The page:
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Obama military strategy: Is it bipartisan enough?

President Obama needed a security strategy before asking for big budget cuts in defense. His plan from the Pentagon calls for America to take more risks, create a lean force, and focus on Asia. But he'll need buy-in from Congress to make it stick.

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U.S. Navy deck crew members work beside the China's national flag on the aircraft carrier USS Carl Vinson in Hong Kong Dec. 27, 2011. The carrier arrived in Hong Kong for a three-day routine port call.

AP Photo/Kin Cheung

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After three years in office, President Obama has settled on a new strategy for national security to justify big cuts in military spending. In short, the commander in chief is asking Americans to accept greater risks from potential foes and to use the budget savings from a leaner force to strengthen the home economy.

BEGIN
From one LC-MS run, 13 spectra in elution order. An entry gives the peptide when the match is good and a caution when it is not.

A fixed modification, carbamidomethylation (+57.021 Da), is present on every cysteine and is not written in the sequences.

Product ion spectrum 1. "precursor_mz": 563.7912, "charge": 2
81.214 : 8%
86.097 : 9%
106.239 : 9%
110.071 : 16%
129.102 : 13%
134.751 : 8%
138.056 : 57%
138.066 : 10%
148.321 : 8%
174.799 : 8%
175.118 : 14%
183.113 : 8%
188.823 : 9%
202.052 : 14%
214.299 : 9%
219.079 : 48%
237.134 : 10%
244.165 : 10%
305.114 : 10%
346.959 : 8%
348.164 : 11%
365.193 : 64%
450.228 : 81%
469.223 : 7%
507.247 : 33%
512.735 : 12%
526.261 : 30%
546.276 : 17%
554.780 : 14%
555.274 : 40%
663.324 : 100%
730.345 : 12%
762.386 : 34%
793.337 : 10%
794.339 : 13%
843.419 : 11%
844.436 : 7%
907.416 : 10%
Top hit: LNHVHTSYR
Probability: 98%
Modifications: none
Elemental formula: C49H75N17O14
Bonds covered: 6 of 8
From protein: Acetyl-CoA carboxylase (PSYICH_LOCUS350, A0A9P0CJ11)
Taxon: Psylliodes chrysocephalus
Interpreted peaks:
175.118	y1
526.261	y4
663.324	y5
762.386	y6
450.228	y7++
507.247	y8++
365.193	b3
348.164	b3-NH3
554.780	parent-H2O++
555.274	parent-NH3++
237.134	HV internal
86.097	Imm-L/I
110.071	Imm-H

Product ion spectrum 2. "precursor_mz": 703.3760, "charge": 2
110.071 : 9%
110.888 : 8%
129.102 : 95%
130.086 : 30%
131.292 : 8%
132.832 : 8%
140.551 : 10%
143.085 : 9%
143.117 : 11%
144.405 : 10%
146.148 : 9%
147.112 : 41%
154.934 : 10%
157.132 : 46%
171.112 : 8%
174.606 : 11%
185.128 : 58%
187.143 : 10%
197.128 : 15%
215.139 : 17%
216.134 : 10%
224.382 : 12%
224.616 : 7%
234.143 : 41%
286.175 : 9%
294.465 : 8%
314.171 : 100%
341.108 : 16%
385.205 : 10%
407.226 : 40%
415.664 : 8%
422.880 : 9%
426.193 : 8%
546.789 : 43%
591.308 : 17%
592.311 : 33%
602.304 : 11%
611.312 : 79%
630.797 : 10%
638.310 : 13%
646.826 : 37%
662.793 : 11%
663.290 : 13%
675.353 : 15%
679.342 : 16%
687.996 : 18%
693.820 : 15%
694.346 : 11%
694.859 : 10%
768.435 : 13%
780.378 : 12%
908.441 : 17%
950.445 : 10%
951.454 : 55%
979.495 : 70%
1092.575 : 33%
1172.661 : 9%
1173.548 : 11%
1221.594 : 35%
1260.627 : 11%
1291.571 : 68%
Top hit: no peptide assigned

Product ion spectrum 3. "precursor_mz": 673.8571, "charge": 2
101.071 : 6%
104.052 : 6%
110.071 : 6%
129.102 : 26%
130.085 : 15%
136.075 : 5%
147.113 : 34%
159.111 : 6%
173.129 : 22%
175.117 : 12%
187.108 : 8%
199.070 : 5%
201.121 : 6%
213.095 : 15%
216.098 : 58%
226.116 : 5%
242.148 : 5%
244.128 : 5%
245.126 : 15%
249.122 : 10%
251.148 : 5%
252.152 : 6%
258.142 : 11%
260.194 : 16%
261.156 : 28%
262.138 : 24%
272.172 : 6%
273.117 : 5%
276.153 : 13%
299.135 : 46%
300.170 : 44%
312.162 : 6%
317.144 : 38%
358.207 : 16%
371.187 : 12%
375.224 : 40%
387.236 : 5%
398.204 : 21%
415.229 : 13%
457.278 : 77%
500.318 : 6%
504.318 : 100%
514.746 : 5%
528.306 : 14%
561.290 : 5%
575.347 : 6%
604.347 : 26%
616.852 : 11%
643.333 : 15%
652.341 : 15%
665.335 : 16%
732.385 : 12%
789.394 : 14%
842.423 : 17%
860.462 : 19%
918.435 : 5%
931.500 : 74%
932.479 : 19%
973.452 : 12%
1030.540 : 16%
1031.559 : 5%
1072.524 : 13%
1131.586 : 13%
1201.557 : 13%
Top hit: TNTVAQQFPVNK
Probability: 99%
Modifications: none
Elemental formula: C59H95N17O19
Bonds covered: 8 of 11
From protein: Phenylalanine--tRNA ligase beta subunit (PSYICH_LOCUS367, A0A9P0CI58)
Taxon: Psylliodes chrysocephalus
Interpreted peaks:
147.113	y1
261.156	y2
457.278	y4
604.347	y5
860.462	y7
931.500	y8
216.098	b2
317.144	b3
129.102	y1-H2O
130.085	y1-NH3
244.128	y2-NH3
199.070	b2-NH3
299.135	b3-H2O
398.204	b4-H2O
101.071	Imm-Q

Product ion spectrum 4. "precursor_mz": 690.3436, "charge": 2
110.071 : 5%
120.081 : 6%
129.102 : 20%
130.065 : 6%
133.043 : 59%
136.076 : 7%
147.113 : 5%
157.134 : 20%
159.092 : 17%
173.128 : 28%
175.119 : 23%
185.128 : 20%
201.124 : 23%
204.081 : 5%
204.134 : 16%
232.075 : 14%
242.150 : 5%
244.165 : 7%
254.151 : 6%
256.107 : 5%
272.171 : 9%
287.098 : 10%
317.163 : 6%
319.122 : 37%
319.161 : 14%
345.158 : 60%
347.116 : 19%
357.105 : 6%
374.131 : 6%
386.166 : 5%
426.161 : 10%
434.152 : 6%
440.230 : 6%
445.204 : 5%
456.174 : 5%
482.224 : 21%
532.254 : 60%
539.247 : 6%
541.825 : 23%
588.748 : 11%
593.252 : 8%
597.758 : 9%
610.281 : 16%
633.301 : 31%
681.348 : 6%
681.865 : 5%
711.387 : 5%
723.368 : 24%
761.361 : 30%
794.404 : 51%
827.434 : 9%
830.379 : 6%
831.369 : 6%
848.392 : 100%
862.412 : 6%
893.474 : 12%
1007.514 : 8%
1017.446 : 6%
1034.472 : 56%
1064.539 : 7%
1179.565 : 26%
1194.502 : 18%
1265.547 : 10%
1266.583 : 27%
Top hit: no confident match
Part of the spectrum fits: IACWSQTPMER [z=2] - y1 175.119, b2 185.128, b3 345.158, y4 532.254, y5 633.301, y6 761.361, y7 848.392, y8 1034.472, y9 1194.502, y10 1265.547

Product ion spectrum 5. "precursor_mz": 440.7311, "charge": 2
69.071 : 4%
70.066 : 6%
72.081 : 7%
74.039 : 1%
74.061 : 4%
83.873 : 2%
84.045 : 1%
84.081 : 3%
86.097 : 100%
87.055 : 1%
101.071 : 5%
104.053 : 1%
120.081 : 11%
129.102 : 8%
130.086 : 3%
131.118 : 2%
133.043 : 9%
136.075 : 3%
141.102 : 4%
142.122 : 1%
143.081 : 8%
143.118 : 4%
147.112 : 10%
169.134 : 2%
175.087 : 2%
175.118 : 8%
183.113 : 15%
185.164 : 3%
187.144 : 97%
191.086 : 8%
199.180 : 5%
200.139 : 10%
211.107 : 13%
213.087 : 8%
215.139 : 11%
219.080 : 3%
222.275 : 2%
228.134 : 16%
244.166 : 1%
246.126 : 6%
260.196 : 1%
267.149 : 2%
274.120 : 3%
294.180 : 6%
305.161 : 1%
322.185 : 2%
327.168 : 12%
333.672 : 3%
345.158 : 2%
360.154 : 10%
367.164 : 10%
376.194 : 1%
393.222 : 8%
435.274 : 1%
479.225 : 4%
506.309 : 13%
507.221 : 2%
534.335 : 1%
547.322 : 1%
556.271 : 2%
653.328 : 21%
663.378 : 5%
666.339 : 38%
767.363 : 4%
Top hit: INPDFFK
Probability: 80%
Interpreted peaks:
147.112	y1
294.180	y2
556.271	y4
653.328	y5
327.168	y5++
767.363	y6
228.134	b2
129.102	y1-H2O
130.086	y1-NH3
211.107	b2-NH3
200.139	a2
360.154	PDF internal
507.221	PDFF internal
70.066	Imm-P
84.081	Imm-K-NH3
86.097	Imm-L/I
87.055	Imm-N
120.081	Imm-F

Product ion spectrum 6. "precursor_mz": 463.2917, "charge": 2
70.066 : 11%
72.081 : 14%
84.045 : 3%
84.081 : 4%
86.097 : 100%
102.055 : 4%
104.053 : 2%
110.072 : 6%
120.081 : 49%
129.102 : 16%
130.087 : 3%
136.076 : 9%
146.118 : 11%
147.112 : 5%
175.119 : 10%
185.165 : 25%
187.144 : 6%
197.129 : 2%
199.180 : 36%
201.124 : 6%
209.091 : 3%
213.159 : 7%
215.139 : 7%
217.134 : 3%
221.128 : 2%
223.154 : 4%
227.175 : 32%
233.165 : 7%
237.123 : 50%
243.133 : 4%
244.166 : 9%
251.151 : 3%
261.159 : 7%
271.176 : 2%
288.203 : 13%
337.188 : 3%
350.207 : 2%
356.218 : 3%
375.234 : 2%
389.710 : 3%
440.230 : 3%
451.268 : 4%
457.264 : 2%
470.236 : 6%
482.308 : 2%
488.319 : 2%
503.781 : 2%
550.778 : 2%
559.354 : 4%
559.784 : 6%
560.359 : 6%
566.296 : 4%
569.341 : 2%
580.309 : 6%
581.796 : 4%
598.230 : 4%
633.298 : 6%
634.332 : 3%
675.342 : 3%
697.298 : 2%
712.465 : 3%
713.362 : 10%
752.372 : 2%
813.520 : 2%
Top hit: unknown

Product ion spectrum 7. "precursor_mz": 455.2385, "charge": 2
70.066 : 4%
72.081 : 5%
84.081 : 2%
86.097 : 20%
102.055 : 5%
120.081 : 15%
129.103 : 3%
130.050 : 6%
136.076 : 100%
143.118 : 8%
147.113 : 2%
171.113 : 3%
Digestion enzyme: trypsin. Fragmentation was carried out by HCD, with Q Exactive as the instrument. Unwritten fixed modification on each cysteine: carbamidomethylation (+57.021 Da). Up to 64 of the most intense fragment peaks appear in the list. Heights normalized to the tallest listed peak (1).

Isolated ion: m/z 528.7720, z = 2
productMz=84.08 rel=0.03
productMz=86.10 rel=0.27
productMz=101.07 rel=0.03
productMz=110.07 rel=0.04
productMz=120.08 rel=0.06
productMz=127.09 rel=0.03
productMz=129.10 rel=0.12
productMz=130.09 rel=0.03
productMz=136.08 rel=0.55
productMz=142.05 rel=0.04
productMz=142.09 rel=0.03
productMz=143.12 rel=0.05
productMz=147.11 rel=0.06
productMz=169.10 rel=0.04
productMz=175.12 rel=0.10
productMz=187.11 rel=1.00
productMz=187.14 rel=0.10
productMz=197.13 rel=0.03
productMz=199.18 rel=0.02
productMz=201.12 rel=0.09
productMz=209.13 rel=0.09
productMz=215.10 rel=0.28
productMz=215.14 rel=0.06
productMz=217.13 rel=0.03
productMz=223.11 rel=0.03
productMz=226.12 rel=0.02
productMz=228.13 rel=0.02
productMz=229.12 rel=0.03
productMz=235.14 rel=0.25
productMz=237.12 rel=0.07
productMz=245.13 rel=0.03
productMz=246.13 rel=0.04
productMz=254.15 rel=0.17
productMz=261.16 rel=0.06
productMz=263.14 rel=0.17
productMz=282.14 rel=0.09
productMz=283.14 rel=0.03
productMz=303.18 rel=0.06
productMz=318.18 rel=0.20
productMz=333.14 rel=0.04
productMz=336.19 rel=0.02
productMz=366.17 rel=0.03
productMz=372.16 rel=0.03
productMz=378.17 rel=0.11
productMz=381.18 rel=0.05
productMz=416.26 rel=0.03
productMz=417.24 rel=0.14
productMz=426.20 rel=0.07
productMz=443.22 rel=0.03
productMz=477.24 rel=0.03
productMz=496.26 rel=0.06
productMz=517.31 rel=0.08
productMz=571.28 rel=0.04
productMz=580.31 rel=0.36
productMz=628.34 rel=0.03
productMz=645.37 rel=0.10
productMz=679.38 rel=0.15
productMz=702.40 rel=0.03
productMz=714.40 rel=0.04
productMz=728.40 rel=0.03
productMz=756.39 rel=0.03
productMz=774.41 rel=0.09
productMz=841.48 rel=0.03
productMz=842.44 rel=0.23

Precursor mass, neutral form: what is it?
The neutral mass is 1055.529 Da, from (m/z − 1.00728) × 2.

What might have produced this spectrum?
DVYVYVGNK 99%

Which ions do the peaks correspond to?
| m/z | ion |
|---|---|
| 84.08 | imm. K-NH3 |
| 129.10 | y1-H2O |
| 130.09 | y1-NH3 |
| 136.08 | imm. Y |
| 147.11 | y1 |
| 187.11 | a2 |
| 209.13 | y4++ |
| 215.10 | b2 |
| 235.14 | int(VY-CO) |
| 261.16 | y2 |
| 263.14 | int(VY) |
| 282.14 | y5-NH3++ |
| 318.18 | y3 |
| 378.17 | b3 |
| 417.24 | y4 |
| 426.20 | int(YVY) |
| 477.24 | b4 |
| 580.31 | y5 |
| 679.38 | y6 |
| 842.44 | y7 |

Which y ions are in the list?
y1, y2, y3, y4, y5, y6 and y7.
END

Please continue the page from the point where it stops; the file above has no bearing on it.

Under his proposals, future wars – especially on land – may take more time to ramp up and to finish. The United States will need to rely more on other countries. And the Navy and Air Force will be beefed up in Asia and the Middle East to back up America’s compelling interests in those regions.

That’s the big picture, at least. The actual details to achieve it will come in late January when Mr. Obama proposes a budget to Congress, which will make the final decision.

Fortunately, the administration has kept key lawmakers in the loop as the Pentagon drew up the strategy. For more than a century, a once-isolationist America has struggled to define its role in the world with each new challenge, such as 9/11. A national consensus on security is essential to budget decisions as big and consequential as this one.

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